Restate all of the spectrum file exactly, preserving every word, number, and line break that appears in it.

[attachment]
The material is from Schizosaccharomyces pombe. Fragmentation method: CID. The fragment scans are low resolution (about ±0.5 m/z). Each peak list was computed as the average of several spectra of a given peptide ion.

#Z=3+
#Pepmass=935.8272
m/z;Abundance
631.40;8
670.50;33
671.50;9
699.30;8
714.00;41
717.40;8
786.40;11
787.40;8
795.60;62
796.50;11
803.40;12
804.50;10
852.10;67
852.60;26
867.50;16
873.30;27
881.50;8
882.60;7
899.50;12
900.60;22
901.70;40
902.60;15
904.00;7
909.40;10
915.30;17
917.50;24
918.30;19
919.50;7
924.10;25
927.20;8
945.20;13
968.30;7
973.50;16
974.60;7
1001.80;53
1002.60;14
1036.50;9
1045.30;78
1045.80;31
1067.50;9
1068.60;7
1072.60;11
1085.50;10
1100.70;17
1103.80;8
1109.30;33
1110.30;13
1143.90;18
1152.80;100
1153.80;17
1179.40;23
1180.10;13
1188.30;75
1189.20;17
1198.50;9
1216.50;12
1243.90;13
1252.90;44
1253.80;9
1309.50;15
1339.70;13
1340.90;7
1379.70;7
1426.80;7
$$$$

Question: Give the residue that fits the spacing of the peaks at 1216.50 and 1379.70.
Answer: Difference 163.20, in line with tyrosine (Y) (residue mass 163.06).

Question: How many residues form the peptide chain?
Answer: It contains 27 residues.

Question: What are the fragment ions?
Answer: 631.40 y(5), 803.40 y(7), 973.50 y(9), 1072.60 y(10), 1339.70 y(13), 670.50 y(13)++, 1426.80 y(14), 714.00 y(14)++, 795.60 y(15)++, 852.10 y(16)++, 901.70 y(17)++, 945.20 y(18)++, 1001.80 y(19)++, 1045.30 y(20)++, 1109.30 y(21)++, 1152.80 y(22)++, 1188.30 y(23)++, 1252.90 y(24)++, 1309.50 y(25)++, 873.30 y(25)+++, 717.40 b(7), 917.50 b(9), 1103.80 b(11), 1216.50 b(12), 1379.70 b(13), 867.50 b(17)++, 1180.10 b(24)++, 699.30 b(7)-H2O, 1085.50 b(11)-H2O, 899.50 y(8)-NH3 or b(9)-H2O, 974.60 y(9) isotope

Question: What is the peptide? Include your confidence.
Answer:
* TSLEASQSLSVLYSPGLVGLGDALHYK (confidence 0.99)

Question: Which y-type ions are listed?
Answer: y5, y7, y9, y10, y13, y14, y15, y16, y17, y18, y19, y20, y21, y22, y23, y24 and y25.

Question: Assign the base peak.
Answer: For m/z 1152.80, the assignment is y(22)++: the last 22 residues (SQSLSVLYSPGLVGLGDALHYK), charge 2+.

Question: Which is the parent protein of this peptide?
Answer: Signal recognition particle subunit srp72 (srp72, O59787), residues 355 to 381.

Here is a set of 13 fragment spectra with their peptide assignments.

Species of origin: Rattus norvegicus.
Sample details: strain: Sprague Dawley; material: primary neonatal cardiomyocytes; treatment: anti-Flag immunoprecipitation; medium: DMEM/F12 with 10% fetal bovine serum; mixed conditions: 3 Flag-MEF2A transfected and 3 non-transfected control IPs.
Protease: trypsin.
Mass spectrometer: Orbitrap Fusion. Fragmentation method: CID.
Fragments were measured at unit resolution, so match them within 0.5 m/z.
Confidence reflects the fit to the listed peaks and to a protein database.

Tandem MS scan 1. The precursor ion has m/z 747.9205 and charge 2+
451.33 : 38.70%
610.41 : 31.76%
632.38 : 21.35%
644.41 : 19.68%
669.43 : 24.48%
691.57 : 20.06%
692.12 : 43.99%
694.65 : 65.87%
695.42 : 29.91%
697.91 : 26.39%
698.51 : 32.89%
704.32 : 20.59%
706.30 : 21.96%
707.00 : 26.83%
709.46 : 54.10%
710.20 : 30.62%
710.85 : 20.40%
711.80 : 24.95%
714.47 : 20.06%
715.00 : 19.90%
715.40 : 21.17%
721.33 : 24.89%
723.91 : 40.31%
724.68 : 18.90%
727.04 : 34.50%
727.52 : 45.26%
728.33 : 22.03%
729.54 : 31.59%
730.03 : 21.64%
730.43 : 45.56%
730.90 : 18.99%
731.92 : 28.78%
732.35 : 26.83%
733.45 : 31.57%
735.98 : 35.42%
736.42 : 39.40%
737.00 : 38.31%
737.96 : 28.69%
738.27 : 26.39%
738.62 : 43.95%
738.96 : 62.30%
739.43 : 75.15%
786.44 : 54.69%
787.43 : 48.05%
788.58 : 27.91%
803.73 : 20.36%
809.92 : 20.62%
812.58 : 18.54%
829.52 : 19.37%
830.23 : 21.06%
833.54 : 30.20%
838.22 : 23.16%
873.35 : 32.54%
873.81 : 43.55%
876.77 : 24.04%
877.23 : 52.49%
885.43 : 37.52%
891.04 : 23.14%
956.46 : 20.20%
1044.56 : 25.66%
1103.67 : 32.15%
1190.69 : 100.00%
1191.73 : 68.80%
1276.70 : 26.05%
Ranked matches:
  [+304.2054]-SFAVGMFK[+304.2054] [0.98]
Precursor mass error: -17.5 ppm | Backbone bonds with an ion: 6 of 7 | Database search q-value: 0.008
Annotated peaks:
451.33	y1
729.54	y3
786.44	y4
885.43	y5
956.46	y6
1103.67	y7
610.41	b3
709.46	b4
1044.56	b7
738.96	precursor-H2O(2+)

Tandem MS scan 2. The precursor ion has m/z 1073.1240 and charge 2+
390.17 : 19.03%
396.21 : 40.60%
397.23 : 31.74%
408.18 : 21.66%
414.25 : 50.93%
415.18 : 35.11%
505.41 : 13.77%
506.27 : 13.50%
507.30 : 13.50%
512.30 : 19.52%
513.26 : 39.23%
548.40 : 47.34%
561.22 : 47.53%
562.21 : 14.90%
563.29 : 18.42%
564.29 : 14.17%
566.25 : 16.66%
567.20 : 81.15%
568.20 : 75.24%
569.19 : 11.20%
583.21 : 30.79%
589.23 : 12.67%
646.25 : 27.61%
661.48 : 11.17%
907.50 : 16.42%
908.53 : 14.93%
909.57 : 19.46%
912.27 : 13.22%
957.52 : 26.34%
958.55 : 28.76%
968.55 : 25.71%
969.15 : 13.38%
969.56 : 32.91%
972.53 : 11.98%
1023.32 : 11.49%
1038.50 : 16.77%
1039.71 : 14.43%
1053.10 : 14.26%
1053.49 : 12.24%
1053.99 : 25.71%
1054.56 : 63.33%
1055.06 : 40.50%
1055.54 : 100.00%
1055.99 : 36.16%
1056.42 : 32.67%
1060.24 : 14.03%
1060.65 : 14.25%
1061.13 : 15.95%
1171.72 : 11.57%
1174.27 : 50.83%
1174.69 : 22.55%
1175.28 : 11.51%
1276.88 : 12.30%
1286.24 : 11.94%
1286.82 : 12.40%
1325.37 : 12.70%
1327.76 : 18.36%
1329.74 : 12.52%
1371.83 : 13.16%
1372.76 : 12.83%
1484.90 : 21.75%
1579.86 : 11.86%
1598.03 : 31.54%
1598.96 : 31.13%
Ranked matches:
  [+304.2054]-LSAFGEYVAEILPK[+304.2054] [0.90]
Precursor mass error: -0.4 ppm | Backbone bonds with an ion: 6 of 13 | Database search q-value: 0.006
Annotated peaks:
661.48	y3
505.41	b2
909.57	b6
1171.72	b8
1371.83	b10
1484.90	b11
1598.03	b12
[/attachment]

The material is from Schizosaccharomyces pombe. Fragmentation method: CID. The fragment scans are low resolution (about ±0.5 m/z). Each peak list was computed as the average of several spectra of a given peptide ion.

#Z=3+
#Pepmass=935.8272
m/z;Abundance
631.40;8
670.50;33
671.50;9
699.30;8
714.00;41
717.40;8
786.40;11
787.40;8
795.60;62
796.50;11
803.40;12
804.50;10
852.10;67
852.60;26
867.50;16
873.30;27
881.50;8
882.60;7
899.50;12
900.60;22
901.70;40
902.60;15
904.00;7
909.40;10
915.30;17
917.50;24
918.30;19
919.50;7
924.10;25
927.20;8
945.20;13
968.30;7
973.50;16
974.60;7
1001.80;53
1002.60;14
1036.50;9
1045.30;78
1045.80;31
1067.50;9
1068.60;7
1072.60;11
1085.50;10
1100.70;17
1103.80;8
1109.30;33
1110.30;13
1143.90;18
1152.80;100
1153.80;17
1179.40;23
1180.10;13
1188.30;75
1189.20;17
1198.50;9
1216.50;12
1243.90;13
1252.90;44
1253.80;9
1309.50;15
1339.70;13
1340.90;7
1379.70;7
1426.80;7
$$$$

Question: Give the residue that fits the spacing of the peaks at 1216.50 and 1379.70.
Answer: Difference 163.20, in line with tyrosine (Y) (residue mass 163.06).

Question: How many residues form the peptide chain?
Answer: It contains 27 residues.

Question: What are the fragment ions?
Answer: 631.40 y(5), 803.40 y(7), 973.50 y(9), 1072.60 y(10), 1339.70 y(13), 670.50 y(13)++, 1426.80 y(14), 714.00 y(14)++, 795.60 y(15)++, 852.10 y(16)++, 901.70 y(17)++, 945.20 y(18)++, 1001.80 y(19)++, 1045.30 y(20)++, 1109.30 y(21)++, 1152.80 y(22)++, 1188.30 y(23)++, 1252.90 y(24)++, 1309.50 y(25)++, 873.30 y(25)+++, 717.40 b(7), 917.50 b(9), 1103.80 b(11), 1216.50 b(12), 1379.70 b(13), 867.50 b(17)++, 1180.10 b(24)++, 699.30 b(7)-H2O, 1085.50 b(11)-H2O, 899.50 y(8)-NH3 or b(9)-H2O, 974.60 y(9) isotope

Question: What is the peptide? Include your confidence.
Answer:
* TSLEASQSLSVLYSPGLVGLGDALHYK (confidence 0.99)

Question: Which y-type ions are listed?
Answer: y5, y7, y9, y10, y13, y14, y15, y16, y17, y18, y19, y20, y21, y22, y23, y24 and y25.

Question: Assign the base peak.
Answer: For m/z 1152.80, the assignment is y(22)++: the last 22 residues (SQSLSVLYSPGLVGLGDALHYK), charge 2+.

Question: Which is the parent protein of this peptide?
Answer: Signal recognition particle subunit srp72 (srp72, O59787), residues 355 to 381.

Here is a set of 13 fragment spectra with their peptide assignments.

Species of origin: Rattus norvegicus.
Sample details: strain: Sprague Dawley; material: primary neonatal cardiomyocytes; treatment: anti-Flag immunoprecipitation; medium: DMEM/F12 with 10% fetal bovine serum; mixed conditions: 3 Flag-MEF2A transfected and 3 non-transfected control IPs.
Protease: trypsin.
Mass spectrometer: Orbitrap Fusion. Fragmentation method: CID.
Fragments were measured at unit resolution, so match them within 0.5 m/z.
Confidence reflects the fit to the listed peaks and to a protein database.

Tandem MS scan 1. The precursor ion has m/z 747.9205 and charge 2+
451.33 : 38.70%
610.41 : 31.76%
632.38 : 21.35%
644.41 : 19.68%
669.43 : 24.48%
691.57 : 20.06%
692.12 : 43.99%
694.65 : 65.87%
695.42 : 29.91%
697.91 : 26.39%
698.51 : 32.89%
704.32 : 20.59%
706.30 : 21.96%
707.00 : 26.83%
709.46 : 54.10%
710.20 : 30.62%
710.85 : 20.40%
711.80 : 24.95%
714.47 : 20.06%
715.00 : 19.90%
715.40 : 21.17%
721.33 : 24.89%
723.91 : 40.31%
724.68 : 18.90%
727.04 : 34.50%
727.52 : 45.26%
728.33 : 22.03%
729.54 : 31.59%
730.03 : 21.64%
730.43 : 45.56%
730.90 : 18.99%
731.92 : 28.78%
732.35 : 26.83%
733.45 : 31.57%
735.98 : 35.42%
736.42 : 39.40%
737.00 : 38.31%
737.96 : 28.69%
738.27 : 26.39%
738.62 : 43.95%
738.96 : 62.30%
739.43 : 75.15%
786.44 : 54.69%
787.43 : 48.05%
788.58 : 27.91%
803.73 : 20.36%
809.92 : 20.62%
812.58 : 18.54%
829.52 : 19.37%
830.23 : 21.06%
833.54 : 30.20%
838.22 : 23.16%
873.35 : 32.54%
873.81 : 43.55%
876.77 : 24.04%
877.23 : 52.49%
885.43 : 37.52%
891.04 : 23.14%
956.46 : 20.20%
1044.56 : 25.66%
1103.67 : 32.15%
1190.69 : 100.00%
1191.73 : 68.80%
1276.70 : 26.05%
Ranked matches:
  [+304.2054]-SFAVGMFK[+304.2054] [0.98]
Precursor mass error: -17.5 ppm | Backbone bonds with an ion: 6 of 7 | Database search q-value: 0.008
Annotated peaks:
451.33	y1
729.54	y3
786.44	y4
885.43	y5
956.46	y6
1103.67	y7
610.41	b3
709.46	b4
1044.56	b7
738.96	precursor-H2O(2+)

Tandem MS scan 2. The precursor ion has m/z 1073.1240 and charge 2+
390.17 : 19.03%
396.21 : 40.60%
397.23 : 31.74%
408.18 : 21.66%
414.25 : 50.93%
415.18 : 35.11%
505.41 : 13.77%
506.27 : 13.50%
507.30 : 13.50%
512.30 : 19.52%
513.26 : 39.23%
548.40 : 47.34%
561.22 : 47.53%
562.21 : 14.90%
563.29 : 18.42%
564.29 : 14.17%
566.25 : 16.66%
567.20 : 81.15%
568.20 : 75.24%
569.19 : 11.20%
583.21 : 30.79%
589.23 : 12.67%
646.25 : 27.61%
661.48 : 11.17%
907.50 : 16.42%
908.53 : 14.93%
909.57 : 19.46%
912.27 : 13.22%
957.52 : 26.34%
958.55 : 28.76%
968.55 : 25.71%
969.15 : 13.38%
969.56 : 32.91%
972.53 : 11.98%
1023.32 : 11.49%
1038.50 : 16.77%
1039.71 : 14.43%
1053.10 : 14.26%
1053.49 : 12.24%
1053.99 : 25.71%
1054.56 : 63.33%
1055.06 : 40.50%
1055.54 : 100.00%
1055.99 : 36.16%
1056.42 : 32.67%
1060.24 : 14.03%
1060.65 : 14.25%
1061.13 : 15.95%
1171.72 : 11.57%
1174.27 : 50.83%
1174.69 : 22.55%
1175.28 : 11.51%
1276.88 : 12.30%
1286.24 : 11.94%
1286.82 : 12.40%
1325.37 : 12.70%
1327.76 : 18.36%
1329.74 : 12.52%
1371.83 : 13.16%
1372.76 : 12.83%
1484.90 : 21.75%
1579.86 : 11.86%
1598.03 : 31.54%
1598.96 : 31.13%
Ranked matches:
  [+304.2054]-LSAFGEYVAEILPK[+304.2054] [0.90]
Precursor mass error: -0.4 ppm | Backbone bonds with an ion: 6 of 13 | Database search q-value: 0.006
Annotated peaks:
661.48	y3
505.41	b2
909.57	b6
1171.72	b8
1371.83	b10
1484.90	b11
1598.03	b12